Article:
[Cryptography] Low grade randomness for padding.

Phillip Hallam-Baker phill at hallambaker.com
Wed Feb 10 11:40:51 EST 2021

On Wed, Feb 10, 2021 at 11:13 AM Kent Borg <kentborg at borg.org> wrote:

> On 2/9/21 12:40 PM, Phillip Hallam-Baker wrote:
> So, the last thing I need to write for the Mesh is a presentation layer.
> This has the primary function of providing authentication over HTTP and
> encryption and authentication over UDP.
> The UDP packet format is intentionally as opaque as possible, there are
> two basic types of packet
> The responses all seem concerned with padding being a covert channel risk.
> Another concern is leaking data through message length. (Encrypted voice
> can frequently understood just on data sizes over time.) Padding with
> random data fights that
And packet timing...

As with QUIC, I am using fixed sized packets (1200 bytes), precisely to
conceal the message length.

This has got me back to an old gripe I have about the idiocy of Ethernet
jumbo frames being limited to 9000 bytes which really isn't much of an
improvement. The justification for the stupidity is that CRC checksums
don't work on longer packets. Which is of course a stupid argument when we
are talking about a network predicated on the end-to-end principle.

The more packets you have, the more work the routers have to do.

What I would do to fix this is to

1) Strip out all legacy support at the link layer for non-IP protocols.
Ethernet MAC addresses serve no function, kill them. WiFi etc. need
identifiers but they don't need to be visible above the WiFi layer. Use IP
to route on the LAN, it is what it is for.

2) Introduce a Jumbo packet with a maximum size limited only by the IP
packet size of 64KB minus a few hundred bytes to allow the link layer room
to work within packets described by a 16 bit length.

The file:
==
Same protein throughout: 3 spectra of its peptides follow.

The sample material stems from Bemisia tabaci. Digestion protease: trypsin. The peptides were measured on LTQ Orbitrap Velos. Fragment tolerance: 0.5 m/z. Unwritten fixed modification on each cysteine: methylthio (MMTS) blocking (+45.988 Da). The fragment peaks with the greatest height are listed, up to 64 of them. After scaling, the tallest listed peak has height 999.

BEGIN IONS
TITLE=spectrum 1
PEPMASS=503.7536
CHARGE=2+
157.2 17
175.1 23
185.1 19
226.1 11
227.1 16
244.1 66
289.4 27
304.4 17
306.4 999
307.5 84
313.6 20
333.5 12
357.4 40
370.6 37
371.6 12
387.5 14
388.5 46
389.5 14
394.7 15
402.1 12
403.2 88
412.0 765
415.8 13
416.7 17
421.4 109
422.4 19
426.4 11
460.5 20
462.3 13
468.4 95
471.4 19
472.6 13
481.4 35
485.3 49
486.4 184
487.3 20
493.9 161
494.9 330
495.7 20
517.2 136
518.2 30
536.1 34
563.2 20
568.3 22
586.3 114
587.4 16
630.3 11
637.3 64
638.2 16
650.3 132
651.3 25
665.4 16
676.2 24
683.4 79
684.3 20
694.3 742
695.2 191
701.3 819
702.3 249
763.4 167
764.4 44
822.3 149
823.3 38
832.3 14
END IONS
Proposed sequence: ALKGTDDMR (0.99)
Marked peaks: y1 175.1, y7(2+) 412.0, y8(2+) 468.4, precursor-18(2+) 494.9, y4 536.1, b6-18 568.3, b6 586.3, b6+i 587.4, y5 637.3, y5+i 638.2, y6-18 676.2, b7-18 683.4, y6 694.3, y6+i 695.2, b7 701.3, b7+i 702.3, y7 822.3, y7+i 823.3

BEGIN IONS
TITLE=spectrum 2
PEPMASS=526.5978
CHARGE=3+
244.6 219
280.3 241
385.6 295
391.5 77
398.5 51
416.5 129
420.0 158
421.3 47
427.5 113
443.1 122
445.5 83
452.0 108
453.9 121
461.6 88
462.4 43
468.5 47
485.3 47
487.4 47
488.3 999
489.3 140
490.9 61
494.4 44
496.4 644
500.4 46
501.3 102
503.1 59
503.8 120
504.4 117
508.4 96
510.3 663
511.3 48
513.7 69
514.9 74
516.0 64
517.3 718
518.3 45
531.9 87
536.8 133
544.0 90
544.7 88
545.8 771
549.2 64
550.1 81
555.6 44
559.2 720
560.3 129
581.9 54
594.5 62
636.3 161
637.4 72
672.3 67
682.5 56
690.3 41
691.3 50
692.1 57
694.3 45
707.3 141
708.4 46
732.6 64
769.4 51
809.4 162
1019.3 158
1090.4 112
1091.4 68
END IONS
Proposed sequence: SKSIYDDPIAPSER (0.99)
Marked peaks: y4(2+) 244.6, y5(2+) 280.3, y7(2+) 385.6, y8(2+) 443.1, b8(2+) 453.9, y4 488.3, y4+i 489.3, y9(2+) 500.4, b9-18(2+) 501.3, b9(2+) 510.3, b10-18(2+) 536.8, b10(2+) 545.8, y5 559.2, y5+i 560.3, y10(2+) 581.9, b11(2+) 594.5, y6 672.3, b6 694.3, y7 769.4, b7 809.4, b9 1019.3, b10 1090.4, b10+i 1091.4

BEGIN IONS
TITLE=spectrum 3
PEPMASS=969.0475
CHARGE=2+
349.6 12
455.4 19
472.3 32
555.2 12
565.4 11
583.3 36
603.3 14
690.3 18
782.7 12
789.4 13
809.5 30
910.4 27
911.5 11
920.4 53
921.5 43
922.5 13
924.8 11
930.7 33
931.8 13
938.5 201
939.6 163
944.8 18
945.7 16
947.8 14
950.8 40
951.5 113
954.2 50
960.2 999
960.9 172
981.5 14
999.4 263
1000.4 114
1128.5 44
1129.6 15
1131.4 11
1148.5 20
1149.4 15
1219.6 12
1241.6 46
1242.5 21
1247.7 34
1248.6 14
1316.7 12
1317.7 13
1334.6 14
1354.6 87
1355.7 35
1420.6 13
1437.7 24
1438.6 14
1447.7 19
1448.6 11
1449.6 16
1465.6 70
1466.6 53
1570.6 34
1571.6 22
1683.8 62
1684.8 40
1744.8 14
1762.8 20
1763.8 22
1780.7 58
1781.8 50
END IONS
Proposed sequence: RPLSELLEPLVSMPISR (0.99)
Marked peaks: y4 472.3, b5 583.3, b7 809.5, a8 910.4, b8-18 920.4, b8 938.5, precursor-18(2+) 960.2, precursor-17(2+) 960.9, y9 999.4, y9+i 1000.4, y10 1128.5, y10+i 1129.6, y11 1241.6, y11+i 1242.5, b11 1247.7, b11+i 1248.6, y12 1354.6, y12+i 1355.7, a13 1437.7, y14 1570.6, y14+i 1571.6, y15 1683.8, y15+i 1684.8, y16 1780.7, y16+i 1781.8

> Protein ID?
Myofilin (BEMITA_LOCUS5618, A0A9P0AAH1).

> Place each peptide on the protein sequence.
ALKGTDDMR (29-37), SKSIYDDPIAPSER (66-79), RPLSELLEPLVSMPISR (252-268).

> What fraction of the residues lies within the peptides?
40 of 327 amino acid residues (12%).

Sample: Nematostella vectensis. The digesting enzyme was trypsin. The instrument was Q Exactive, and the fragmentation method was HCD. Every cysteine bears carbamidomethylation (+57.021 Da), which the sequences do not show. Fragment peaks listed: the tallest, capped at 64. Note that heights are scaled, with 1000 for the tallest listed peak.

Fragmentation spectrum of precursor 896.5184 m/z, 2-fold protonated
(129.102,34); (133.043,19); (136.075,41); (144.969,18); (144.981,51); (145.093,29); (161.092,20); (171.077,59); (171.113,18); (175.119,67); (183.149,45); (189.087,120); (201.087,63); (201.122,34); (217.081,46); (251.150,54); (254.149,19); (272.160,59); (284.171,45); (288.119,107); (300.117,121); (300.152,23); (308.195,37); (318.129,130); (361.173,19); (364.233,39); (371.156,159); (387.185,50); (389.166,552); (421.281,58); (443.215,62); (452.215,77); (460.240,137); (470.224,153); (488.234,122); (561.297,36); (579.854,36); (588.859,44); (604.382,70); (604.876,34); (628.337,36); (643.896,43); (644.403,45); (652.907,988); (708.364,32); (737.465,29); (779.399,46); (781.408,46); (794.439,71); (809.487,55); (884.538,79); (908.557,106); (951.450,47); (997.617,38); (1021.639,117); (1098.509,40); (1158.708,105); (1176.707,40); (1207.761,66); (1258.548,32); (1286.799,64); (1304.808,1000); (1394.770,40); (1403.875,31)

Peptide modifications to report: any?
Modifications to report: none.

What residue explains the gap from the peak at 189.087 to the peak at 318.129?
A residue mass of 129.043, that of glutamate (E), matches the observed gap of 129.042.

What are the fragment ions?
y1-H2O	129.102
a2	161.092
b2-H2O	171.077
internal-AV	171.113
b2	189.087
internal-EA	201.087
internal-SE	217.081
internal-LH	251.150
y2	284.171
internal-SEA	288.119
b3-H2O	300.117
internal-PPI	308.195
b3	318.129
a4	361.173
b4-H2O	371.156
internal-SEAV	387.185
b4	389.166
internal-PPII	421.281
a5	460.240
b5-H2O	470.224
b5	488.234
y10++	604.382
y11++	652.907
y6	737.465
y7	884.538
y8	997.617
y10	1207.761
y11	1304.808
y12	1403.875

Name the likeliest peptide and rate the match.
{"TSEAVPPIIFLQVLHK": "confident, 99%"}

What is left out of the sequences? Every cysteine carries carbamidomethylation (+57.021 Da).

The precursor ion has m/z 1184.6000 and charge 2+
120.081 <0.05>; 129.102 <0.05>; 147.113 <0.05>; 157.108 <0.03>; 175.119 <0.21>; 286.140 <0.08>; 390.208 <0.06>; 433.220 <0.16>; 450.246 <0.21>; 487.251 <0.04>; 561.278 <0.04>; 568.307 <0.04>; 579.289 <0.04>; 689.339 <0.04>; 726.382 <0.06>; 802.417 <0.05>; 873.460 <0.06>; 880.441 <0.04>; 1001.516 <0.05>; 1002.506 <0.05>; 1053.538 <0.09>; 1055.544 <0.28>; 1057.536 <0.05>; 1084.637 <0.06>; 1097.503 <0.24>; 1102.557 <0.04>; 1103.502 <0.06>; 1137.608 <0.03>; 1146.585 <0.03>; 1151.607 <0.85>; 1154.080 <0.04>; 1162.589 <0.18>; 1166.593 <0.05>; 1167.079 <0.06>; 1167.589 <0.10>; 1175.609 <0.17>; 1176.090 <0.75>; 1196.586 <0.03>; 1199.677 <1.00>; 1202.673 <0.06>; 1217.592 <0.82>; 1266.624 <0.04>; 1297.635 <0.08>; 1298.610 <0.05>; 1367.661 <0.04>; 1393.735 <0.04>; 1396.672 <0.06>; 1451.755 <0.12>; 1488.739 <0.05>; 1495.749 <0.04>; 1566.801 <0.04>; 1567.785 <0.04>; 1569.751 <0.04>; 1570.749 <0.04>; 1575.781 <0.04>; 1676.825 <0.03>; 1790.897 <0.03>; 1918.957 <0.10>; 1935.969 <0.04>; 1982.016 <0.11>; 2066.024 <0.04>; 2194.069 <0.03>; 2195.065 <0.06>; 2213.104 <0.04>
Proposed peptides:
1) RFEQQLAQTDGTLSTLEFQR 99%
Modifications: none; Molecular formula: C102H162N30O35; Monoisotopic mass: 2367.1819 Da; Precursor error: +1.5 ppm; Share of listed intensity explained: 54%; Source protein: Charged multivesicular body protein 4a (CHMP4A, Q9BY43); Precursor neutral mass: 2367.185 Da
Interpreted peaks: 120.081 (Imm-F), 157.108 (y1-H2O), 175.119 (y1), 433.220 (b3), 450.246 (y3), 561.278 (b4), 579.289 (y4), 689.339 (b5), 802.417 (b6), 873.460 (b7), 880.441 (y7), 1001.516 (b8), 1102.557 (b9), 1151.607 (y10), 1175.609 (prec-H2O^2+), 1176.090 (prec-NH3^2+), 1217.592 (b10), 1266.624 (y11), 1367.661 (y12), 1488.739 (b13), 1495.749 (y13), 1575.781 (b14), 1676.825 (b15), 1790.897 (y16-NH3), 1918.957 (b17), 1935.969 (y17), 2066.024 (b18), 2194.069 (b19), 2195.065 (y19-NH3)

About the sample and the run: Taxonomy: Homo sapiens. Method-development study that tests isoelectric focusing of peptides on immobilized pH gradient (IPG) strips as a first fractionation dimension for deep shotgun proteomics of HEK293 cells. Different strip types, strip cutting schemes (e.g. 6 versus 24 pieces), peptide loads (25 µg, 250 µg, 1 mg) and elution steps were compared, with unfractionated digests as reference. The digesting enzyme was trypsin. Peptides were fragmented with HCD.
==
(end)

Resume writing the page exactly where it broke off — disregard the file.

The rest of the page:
3) Limit the link layer checksum to the first 128 bytes of the packet. This
helps prevent errors causing packets to be mis-routed which is a link layer

4) Make integrity of the payload purely the concern of the transport and
presentation layers. Once we decide that packets are going to be encrypted
using AEAD, we have no need for link layer integrity checks on the payload.
Just get rid of them.

I see integrity checks at the link layer as being more of a network
diagnostic than a data integrity mechanism. If you have 5% of packets
throwing CRC checks, there is an intermittent problem with the cable or the
line that needs fixing. The CRC check does not need to be 100% accurate to
be sure.

We might even want to go further and mandate that if a linkis throwing more
than x% errors, it MUST be shut down to prevent bogus packets being
injected that load up the routers.

Problem here is that the folk at the lower end of the stack and the folk at
the upper end of the stack don't often talk to each other. I know the IETF
is allegedly designed to make this happen but it doesn't. Ask a routing
person what function the CRC or the MAC address perform today and they go
straight into alchemy.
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